Although the recent history of the book biz in Japan is mostly a gloomy one of bankruptcy and collapse, a bright spot is Tsutaya in Daikan’yama. And yes, it sells over the web. Here’s the place. Its rather primitive search facility doesn’t seem to understand ISBNs, but if you type a title or photographer’s name in the little white box at the top of the page (the one with a stylized magnifying glass) and hit the dark grey button to its right marked 検索, you may get a result.

When you search within any of the above, don’t use the roman-letter form of the photographer’s name, and (unless there is no conventional Japanese title) don’t use the roman-letter title either. Roman-letter alternatives tend to be supplied for export and decoration only.

It’s not obvious that any of the enterprises above realizes that people who don’t happen to have Japanese addresses or to be fluent in Japan may nevertheless want to exchange their cash for Japanese books. But with all the talk in Japan of internationalization, nay, globalization, my impression must surely be wrong. You, dear reader, may wish to check with the particular company. (Please be polite!) Here’s how. For Junkudo–Maruzen, info at junkudo.co.jp (from this page) . For Kinokuniya, go to this page, hit the orange button under the box full of legalistic mumbo-jumbo, and on the next page give your mail address for メールアドレス, your name for お名前, the lowest option for 件名, and write your question at お問い合わせ内容, and when you’ve finished hit the button below this. For Book Off, go here; choose the lowest option for お問合せの種類, give your email address for 返信用メールアドレス and your name for お名前, write your question in 内容, and when you’re ready hit the yellow button at the bottom. For kosho.or,jp, the address for questions (from the foot of the page) is info at kosho.or.jp. For Sūpā Genji, info at murasakishikibu.co.jp (from this page). NADiff’s address (from the foot of its pages) is artshop at nadiff.com. Tsutaya Daikan’yama’s contact form is here: for お問い合わせ内容の種類, choose the lowest option; for お名前, give your name; for メールアドレス, give your mail address; in お問い合わせ内容, write your message; check the box at the bottom left (allowing the recipient to use your personal info for this or that); and click the red button at the bottom.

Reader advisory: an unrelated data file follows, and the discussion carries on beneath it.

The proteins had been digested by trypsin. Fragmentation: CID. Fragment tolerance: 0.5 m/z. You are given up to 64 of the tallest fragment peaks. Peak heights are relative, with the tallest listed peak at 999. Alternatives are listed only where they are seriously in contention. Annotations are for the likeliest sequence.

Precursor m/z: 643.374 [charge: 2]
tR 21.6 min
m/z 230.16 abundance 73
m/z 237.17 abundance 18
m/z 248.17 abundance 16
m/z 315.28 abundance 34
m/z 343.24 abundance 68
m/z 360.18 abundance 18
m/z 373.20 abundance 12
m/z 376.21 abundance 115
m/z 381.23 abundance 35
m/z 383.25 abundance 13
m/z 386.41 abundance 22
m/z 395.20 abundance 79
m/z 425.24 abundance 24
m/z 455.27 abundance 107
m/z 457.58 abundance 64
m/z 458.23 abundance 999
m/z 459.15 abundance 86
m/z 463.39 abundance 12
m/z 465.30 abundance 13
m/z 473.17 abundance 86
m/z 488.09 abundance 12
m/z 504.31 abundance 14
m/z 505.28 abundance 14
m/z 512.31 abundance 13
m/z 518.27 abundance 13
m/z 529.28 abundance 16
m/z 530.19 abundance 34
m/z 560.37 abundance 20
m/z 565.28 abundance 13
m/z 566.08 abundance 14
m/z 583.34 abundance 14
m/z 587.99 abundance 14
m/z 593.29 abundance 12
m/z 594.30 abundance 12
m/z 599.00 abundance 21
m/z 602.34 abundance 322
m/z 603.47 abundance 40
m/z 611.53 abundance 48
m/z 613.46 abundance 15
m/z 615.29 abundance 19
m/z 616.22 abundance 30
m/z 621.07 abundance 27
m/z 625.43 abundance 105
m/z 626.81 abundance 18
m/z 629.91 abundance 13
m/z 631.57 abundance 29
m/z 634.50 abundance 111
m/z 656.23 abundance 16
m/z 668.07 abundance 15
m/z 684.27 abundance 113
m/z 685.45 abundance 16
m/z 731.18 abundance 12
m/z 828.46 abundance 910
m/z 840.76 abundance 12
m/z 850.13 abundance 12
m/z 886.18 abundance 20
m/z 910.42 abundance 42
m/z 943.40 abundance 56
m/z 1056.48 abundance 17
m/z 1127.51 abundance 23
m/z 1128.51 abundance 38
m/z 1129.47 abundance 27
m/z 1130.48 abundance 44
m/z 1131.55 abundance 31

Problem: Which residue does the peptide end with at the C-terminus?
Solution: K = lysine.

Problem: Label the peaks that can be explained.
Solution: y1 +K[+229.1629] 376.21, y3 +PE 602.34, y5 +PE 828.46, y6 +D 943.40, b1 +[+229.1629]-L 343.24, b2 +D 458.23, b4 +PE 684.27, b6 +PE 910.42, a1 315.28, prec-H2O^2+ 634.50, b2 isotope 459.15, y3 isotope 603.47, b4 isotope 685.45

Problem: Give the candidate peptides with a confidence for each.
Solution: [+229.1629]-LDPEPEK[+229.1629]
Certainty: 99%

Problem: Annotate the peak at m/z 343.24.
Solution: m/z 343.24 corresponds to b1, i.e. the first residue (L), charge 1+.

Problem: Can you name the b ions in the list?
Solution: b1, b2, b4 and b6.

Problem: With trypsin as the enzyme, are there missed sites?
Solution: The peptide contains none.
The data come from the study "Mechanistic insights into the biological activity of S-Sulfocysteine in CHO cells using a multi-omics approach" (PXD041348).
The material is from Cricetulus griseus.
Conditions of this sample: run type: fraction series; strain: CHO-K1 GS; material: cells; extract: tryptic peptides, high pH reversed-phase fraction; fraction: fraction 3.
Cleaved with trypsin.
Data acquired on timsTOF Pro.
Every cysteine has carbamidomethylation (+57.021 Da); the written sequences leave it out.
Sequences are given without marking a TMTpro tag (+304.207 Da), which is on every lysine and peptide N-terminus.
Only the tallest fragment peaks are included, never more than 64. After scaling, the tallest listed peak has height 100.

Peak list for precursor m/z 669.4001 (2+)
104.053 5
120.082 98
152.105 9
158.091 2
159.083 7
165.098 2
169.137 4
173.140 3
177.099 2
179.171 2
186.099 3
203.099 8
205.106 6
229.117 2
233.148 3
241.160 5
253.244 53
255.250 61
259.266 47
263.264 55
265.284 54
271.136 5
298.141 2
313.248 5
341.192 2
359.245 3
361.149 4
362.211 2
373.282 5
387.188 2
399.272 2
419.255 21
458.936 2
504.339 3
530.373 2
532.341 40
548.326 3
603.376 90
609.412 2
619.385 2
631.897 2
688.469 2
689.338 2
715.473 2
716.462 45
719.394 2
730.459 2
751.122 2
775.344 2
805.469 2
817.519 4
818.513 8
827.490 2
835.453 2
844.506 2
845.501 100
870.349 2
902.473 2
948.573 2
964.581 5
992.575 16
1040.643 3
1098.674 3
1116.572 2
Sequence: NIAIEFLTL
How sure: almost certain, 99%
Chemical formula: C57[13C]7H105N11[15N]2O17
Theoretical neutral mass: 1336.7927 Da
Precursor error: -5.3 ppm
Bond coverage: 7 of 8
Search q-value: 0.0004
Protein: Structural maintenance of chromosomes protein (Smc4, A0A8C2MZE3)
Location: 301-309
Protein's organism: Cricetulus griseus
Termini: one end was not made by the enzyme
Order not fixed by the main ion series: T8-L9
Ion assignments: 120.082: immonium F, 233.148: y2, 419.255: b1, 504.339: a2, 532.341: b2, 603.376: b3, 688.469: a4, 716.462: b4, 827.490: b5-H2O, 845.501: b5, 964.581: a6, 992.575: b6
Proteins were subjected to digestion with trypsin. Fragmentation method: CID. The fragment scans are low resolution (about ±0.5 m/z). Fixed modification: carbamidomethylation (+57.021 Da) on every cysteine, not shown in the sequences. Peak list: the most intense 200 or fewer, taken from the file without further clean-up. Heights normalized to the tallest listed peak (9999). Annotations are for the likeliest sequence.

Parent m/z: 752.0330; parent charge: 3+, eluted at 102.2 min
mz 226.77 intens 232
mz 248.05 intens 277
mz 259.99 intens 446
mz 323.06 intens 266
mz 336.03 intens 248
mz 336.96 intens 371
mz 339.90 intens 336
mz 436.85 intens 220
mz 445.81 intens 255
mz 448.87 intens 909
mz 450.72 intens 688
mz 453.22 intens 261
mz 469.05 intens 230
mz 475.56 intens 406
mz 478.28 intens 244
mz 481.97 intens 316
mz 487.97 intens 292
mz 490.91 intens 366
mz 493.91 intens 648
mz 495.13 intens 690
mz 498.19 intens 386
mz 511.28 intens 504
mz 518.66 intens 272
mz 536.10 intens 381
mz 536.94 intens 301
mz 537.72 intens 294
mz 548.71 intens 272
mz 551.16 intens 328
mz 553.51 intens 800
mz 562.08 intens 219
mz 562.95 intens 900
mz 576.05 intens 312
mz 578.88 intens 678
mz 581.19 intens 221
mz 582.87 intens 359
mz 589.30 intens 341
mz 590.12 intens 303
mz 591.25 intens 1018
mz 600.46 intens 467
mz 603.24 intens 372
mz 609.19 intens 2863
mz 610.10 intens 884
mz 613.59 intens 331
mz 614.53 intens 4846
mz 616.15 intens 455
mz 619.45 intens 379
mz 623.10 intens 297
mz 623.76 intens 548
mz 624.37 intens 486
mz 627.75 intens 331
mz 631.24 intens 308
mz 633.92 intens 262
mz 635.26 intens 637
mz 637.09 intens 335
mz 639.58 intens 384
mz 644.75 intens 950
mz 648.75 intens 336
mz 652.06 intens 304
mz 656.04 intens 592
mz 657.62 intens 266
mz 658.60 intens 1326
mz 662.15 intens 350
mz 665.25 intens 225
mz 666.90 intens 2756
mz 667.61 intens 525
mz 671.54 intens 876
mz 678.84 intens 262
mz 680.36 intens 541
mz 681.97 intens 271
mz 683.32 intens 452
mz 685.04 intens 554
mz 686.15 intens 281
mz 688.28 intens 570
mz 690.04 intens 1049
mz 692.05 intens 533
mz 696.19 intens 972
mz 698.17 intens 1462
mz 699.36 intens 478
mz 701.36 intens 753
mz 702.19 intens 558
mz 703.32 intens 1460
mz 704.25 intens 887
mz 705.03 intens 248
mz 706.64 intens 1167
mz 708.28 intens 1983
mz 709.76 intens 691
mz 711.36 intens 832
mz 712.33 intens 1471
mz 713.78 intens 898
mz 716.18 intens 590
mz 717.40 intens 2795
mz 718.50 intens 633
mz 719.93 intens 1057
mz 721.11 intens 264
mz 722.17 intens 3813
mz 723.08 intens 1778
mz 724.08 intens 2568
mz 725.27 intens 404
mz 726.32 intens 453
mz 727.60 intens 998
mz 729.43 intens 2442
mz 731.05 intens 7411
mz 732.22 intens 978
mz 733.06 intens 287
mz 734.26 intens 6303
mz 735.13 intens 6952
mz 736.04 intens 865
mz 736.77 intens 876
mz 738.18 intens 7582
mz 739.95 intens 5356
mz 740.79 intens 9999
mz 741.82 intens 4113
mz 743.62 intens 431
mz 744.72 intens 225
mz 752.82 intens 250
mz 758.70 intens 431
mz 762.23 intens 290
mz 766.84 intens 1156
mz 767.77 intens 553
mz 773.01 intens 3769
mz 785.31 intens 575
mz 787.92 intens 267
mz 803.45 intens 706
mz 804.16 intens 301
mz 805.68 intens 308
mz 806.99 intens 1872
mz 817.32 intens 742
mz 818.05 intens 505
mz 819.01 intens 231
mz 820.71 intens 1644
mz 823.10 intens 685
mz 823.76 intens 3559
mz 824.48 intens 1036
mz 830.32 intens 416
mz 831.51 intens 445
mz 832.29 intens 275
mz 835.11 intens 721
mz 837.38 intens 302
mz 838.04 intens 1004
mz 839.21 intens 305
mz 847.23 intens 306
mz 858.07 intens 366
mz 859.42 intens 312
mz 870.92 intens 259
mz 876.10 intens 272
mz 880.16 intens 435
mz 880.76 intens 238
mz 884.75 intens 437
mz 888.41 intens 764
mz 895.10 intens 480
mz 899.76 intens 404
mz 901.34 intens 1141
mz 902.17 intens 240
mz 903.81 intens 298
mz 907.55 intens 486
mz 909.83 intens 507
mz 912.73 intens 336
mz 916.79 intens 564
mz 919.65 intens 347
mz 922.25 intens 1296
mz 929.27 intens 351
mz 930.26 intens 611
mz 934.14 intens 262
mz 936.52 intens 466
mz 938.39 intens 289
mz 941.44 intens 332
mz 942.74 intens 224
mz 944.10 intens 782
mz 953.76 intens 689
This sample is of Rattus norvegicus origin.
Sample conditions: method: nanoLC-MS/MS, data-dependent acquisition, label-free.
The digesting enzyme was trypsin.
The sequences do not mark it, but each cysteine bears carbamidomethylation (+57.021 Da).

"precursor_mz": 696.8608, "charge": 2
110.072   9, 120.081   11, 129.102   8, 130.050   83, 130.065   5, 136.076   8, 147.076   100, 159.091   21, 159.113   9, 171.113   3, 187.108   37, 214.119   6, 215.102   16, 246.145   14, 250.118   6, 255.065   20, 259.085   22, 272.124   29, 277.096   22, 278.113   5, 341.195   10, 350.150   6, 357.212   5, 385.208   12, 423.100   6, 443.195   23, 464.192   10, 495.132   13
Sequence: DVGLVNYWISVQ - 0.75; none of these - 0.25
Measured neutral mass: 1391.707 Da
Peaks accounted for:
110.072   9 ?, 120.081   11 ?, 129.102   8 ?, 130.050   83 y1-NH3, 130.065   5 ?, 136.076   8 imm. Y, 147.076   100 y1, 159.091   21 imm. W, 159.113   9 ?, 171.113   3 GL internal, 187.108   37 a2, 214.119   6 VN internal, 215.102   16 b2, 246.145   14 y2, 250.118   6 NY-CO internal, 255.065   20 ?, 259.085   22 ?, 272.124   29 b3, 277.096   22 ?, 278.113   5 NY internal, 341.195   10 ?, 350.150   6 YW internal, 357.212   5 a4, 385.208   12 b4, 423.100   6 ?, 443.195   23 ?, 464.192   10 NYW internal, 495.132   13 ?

But there are anglophone-user-friendlier options.

A branch of Mandarake まんだらけ manages both to be one of the most depressing places in Japan and also one of my favourite bookshops. Depressing, because of all the manga, anime and other kiddie stuff that’s avidly consumed by adults. (I say this despite enjoying some comic books myself.) Favourite, because once I get to the photobook section it has good stuff, reasonably priced. (Often, as-new copies of new books, reduced.) Yes, I’ve just discovered that Mandarake lists its photobooks (or some of them), explains itself in English, ships abroad, and takes PayChum. The site has a search engine that I can’t get to work (e.g. although it obviously has books by 荒木 [i.e. Araki], searching for 荒木 brings no hits). But a bit of ingenuity can surmount this. (For example, save each 100 hits to a text file, concatenate these into one giant text file, and search within this.) I notice used copies of a few of the books in the pile above, at well below the list price — and if you must acquire something famous and expensive (say, Fukase’s Karasu, 1st ed), you’re unlikely to find better value anywhere else.

There’s also the Japanese branch of a certain US book monopolist and purveyor of small tablets and other sundries for modern life, a company that surely needs no additional advertising from me.

There are Japanese and other stores that sell via abebooks.com and the like; most that more than occasionally carry Japanese photobooks cater for people with more money than brains. (The prices of Borrelli, Gyozando and AboveParBooks are always good for a chuckle.)

The occasional publisher will sell direct. Here for example is Akaaka — in English, talking about sending abroad, and accepting PayPal. Publishers that don’t seem to offer this may have email addresses you can try.

And there’s Japan Exposures (and particularly this). There’s PH, too. You’ll probably find each a lot easier to use than most of the options above. NB for most of its titles, Japan Exposures must itself buy from a retailer, not a wholesaler, and therefore it must charge more.

Back to the show. Enjoy it! It should be good. (It has to be better than at least one other local tourist attraction.)

PS See Fred Butler’s description of the show, complete with one photo showing a lot more spines.